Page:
3) The old era that may be aptly called The Lee Kuan Yew Era, is now over, and for the succeeding PAP leaders to be seen as clinging to it despite their obviously good intentions and efforts to respond to the unstoppable forces of change in the new era, is to be caught in a neither-here-nor-there, politically ill-defined domain that gets pushed and pulled both ways. It gives the unfortunate impression of lack of leadership direction, which is invariably and unfavourably contrasted with the strength, conviction and vision of the first Prime Minister, Mr Lee Kuan Yew.

Hence, while Singaporeans attribute Singapore’s amazing success in the world to Mr Lee’s purposeful style, they are less ready to do the same for the two succeeding Prime Ministers whose achievements are by no means inconsiderable. While Singaporeans were ready to accord Mr Lee much respect and trust (though with scant affection), they perceive the younger leaders after him as less deserving of these, and therefore not entitled to lecture and scold them as Mr Lee used to do with impunity. If Lee Kuan Yew alone received the famously humongous ministerial salary increase, the people would not have minded, but when the rest also did, they were outraged.

Today, in a twist of supreme irony that would have incensed Mr Lee, Singaporeans see the defamation suit itself, and not the act that has entailed it, as the very cause of the erosion of trust.4) What had worked well in the old era may no longer be relevant today, or worse, may even be damaging. When Mr Lee Kuan Yew liberally used the defamation suit against his critics, one of the reasons he gave (if I remember correctly) was that he wanted to punish them for implying government corruption, and thus eroding the trust of the people, which he said was necessary for the government to do its work. Today, in a twist of supreme irony that would have incensed Mr Lee, Singaporeans see the defamation suit itself, and not the act that has entailed it, as the very cause of the erosion of trust. A few more applications of this once effective instrument of control, even if legally justifiable, would surely damage the PAP cause further, in the highly charged atmosphere of the new Singapore.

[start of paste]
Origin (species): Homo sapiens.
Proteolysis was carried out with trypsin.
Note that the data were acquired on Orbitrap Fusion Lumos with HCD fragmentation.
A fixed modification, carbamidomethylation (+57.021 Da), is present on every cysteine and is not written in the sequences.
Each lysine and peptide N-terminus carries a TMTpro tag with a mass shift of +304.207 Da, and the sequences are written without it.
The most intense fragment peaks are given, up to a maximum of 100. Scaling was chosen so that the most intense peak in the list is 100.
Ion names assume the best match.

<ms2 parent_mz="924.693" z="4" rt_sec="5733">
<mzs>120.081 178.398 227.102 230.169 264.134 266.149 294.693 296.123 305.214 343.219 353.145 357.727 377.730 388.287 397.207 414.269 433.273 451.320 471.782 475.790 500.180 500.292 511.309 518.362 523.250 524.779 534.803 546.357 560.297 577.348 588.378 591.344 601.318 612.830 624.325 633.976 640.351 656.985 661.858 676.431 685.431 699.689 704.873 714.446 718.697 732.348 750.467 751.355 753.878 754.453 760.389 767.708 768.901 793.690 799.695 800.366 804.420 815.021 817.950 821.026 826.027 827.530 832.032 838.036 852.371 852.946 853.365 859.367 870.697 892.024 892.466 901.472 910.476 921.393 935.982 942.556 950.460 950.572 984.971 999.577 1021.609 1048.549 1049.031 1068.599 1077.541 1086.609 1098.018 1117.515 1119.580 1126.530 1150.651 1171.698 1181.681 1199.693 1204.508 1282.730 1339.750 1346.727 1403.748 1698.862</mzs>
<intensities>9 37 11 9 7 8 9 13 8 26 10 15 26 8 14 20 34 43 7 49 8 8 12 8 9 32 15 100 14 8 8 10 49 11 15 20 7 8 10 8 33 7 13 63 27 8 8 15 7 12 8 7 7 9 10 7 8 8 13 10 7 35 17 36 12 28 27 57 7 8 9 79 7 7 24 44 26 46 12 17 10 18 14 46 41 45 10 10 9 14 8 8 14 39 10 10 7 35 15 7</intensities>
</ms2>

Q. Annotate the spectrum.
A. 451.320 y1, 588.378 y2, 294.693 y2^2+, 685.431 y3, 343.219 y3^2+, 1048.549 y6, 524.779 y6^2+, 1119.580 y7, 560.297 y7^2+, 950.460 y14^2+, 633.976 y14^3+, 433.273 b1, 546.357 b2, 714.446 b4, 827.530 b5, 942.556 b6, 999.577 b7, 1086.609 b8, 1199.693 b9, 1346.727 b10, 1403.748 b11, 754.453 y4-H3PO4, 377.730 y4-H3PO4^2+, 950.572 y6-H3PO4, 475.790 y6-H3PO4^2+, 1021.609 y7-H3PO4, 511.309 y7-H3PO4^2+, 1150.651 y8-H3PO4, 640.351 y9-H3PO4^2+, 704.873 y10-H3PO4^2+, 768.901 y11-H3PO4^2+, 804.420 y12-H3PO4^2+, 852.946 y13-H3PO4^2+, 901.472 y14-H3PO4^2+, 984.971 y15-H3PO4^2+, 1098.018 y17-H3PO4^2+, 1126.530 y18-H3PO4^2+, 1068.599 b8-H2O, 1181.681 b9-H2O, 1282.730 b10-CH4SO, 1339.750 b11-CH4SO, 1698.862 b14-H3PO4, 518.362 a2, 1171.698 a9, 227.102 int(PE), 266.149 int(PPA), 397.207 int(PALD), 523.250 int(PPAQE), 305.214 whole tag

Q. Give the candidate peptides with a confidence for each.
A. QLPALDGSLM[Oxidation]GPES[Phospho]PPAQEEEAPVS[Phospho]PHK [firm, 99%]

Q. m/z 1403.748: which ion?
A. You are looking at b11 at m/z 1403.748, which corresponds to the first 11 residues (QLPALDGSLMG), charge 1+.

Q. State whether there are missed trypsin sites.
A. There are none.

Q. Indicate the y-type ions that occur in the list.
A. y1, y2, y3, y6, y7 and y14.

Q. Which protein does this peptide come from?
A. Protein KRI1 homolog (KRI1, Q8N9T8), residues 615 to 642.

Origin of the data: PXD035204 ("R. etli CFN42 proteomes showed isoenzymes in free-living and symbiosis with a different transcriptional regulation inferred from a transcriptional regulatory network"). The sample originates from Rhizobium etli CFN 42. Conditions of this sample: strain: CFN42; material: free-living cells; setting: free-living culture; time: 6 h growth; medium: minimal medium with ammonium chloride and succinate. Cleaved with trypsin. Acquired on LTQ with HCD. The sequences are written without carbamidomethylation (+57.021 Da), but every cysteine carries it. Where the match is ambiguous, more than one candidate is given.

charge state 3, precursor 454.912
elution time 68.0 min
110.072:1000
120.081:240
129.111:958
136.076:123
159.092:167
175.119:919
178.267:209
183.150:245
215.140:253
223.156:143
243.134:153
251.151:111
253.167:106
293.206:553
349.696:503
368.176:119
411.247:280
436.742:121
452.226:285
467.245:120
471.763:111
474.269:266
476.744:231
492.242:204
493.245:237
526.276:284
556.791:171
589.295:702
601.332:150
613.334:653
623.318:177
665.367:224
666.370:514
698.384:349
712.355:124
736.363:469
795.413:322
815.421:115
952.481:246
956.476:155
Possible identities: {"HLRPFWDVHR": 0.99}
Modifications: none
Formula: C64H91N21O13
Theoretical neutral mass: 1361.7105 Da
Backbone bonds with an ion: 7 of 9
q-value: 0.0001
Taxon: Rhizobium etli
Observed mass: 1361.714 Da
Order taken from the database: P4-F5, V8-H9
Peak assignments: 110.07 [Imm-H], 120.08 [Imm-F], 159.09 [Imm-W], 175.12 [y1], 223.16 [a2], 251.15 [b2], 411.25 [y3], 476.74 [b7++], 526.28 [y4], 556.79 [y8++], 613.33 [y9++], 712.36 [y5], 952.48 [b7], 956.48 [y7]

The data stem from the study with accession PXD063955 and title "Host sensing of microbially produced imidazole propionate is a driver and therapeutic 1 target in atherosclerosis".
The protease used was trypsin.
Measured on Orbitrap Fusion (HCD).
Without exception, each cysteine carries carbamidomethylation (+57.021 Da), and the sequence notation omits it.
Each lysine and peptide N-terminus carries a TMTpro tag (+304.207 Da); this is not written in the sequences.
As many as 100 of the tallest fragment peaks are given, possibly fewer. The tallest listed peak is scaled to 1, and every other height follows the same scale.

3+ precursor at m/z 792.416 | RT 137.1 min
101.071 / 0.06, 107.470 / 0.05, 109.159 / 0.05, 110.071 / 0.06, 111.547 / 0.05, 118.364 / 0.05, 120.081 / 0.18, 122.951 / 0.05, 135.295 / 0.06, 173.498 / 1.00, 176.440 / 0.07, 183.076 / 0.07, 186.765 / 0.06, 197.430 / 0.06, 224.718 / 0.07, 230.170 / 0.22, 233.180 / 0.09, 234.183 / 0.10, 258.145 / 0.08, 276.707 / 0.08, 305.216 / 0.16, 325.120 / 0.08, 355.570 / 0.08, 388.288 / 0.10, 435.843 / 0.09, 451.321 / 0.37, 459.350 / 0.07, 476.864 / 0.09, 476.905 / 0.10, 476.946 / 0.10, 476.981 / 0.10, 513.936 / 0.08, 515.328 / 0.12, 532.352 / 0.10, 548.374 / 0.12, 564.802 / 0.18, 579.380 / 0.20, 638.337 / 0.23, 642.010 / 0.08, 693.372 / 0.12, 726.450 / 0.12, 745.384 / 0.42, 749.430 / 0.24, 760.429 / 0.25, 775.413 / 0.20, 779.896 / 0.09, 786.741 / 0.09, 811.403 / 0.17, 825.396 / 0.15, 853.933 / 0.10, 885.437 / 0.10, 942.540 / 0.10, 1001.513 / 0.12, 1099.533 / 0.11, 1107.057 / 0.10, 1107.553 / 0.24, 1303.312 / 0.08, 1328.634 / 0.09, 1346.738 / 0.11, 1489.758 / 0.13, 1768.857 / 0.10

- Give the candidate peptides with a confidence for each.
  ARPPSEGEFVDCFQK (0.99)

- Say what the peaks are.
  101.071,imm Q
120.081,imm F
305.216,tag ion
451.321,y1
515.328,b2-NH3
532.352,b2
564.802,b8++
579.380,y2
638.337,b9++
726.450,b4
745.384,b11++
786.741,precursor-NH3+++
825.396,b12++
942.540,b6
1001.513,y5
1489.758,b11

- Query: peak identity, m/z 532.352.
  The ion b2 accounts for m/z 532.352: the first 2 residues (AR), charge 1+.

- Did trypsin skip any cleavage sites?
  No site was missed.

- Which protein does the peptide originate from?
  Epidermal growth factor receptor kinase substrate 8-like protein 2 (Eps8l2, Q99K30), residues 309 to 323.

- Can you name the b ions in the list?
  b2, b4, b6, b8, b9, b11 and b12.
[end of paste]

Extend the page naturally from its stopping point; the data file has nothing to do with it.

5) While Singaporeans appreciate the original PAP principles of hard work, self discipline, responsibility and incorruptibility, they can see that the inflexibility of style based on rationality, reason, head-over-heart logic and letter-of-the-law adherence may be woefully inadequate to deal with a new era where politics is necessarily complex, messy and noisy. This is because human nature, ultimately, cannot be ignored, and has to be factored into any political equation.

So, in terms of practical action, what can be done about the present growing crisis of trust in our midst?

Again, Sir, I will beg to be presumptuous, and make the following suggestions: